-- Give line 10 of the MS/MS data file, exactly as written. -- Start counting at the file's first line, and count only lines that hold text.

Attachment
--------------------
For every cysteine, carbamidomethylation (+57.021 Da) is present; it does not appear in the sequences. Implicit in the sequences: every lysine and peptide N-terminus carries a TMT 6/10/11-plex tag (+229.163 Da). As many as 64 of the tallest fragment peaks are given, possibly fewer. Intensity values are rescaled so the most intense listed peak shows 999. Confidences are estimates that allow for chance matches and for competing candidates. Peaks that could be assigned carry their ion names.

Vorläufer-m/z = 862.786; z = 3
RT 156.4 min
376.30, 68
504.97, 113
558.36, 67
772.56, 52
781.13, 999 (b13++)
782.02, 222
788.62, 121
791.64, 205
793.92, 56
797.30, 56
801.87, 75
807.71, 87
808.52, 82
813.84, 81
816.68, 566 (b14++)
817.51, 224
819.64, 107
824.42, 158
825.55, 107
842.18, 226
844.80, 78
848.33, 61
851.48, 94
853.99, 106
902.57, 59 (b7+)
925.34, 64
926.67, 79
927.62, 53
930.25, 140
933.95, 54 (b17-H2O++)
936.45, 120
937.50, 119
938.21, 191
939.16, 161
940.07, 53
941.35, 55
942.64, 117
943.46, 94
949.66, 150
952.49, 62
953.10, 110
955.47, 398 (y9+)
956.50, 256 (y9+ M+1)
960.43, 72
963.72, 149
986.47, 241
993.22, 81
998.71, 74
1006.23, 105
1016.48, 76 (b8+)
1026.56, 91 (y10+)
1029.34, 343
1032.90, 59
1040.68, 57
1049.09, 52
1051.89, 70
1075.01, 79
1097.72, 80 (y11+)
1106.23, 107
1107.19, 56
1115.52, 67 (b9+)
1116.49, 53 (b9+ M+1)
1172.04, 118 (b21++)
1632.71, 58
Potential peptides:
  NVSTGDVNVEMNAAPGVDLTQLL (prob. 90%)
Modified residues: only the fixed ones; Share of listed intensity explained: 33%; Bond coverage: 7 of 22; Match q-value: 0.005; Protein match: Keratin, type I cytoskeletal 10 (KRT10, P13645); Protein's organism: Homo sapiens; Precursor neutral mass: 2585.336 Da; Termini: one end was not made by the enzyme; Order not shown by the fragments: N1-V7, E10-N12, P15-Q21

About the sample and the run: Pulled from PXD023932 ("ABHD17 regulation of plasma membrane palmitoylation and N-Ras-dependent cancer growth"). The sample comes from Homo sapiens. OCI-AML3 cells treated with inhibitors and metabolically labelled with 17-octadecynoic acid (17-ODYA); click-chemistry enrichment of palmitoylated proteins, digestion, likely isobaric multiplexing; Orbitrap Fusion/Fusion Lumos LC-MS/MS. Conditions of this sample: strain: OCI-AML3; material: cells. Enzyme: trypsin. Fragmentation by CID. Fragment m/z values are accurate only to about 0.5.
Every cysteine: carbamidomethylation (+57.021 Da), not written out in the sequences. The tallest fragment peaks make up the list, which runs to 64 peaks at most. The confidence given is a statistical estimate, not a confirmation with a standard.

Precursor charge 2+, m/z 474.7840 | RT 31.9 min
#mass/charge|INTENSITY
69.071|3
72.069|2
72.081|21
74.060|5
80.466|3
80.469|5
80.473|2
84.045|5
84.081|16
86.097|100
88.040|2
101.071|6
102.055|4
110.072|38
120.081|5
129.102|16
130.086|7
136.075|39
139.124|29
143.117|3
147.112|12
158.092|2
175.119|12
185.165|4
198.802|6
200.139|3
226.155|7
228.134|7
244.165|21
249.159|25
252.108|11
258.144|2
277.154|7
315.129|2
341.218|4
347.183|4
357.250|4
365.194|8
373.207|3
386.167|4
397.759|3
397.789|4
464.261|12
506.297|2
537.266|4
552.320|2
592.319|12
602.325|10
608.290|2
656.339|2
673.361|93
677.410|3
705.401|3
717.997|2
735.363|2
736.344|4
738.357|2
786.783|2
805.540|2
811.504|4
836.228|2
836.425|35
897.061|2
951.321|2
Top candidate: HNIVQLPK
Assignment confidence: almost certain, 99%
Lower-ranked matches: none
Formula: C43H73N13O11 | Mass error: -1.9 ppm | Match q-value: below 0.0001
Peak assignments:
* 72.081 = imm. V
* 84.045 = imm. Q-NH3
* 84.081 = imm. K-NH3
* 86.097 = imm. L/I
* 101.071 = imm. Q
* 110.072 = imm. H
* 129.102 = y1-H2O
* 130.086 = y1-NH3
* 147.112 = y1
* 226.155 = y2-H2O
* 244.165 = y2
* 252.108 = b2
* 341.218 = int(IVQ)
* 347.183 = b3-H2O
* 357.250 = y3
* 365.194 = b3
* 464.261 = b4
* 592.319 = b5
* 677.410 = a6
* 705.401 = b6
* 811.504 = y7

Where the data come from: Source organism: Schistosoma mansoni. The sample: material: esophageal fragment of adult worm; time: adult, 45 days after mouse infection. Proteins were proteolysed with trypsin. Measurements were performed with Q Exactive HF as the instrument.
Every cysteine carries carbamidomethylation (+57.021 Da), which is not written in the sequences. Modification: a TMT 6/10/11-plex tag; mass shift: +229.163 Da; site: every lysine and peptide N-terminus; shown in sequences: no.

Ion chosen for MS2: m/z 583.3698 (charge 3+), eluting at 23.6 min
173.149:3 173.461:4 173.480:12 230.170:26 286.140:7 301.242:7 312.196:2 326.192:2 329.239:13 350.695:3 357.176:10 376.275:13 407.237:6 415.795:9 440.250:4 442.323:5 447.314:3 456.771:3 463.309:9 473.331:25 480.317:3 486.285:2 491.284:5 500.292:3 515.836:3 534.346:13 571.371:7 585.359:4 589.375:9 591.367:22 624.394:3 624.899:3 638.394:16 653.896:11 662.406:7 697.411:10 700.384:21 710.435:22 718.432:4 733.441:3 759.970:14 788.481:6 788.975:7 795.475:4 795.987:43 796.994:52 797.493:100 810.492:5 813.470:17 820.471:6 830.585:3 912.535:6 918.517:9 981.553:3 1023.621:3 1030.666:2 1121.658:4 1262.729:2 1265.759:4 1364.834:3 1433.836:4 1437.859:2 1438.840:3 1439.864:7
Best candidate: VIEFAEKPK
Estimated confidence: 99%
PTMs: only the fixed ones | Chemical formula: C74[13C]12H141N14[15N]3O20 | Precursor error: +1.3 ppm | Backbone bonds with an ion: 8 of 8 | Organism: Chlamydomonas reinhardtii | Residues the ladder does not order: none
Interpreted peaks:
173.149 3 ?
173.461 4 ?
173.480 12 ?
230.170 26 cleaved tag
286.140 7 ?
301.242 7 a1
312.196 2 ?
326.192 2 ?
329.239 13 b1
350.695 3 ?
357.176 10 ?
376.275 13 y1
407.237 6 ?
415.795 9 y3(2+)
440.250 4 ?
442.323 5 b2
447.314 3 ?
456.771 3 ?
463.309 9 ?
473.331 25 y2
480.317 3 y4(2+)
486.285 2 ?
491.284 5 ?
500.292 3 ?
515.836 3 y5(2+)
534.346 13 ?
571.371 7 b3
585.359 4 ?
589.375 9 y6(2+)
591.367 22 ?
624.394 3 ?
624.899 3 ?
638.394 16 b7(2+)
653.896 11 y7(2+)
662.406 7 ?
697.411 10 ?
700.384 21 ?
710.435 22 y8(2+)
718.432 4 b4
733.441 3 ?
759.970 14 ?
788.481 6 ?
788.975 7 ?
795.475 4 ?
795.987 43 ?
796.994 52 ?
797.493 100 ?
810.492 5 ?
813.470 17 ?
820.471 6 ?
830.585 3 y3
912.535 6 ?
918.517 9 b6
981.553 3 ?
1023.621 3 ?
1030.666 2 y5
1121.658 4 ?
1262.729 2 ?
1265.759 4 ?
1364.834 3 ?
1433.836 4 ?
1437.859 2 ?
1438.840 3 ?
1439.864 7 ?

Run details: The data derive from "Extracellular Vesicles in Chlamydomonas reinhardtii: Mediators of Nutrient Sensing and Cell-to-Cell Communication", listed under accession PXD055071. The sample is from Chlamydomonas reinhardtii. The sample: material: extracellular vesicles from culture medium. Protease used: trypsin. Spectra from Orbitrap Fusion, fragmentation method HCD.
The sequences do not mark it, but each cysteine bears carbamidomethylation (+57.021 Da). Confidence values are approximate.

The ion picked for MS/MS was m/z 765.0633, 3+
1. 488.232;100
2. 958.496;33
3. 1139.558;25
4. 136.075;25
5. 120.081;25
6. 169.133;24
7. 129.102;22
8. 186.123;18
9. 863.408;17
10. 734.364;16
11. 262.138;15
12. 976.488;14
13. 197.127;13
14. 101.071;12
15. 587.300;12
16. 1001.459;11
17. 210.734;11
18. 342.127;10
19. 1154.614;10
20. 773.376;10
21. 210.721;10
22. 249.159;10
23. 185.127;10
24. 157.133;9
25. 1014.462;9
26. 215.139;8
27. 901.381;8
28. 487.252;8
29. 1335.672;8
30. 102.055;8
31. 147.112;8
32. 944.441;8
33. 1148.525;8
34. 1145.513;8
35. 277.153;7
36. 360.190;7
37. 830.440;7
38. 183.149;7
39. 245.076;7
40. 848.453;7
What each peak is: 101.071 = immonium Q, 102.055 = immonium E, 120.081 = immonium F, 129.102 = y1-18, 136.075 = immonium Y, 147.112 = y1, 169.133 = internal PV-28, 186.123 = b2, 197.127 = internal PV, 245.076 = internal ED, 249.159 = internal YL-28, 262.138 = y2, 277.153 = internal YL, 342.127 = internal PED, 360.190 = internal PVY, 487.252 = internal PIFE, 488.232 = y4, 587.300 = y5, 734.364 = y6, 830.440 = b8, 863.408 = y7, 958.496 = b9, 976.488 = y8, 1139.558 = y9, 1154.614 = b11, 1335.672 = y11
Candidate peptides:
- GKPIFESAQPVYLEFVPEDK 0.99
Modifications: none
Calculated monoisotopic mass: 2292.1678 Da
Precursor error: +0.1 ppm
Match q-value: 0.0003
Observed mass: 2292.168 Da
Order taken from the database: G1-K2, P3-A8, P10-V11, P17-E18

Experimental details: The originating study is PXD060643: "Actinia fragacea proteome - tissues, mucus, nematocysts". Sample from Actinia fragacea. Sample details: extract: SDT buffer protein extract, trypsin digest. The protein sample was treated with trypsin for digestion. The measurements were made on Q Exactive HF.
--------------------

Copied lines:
788.62, 121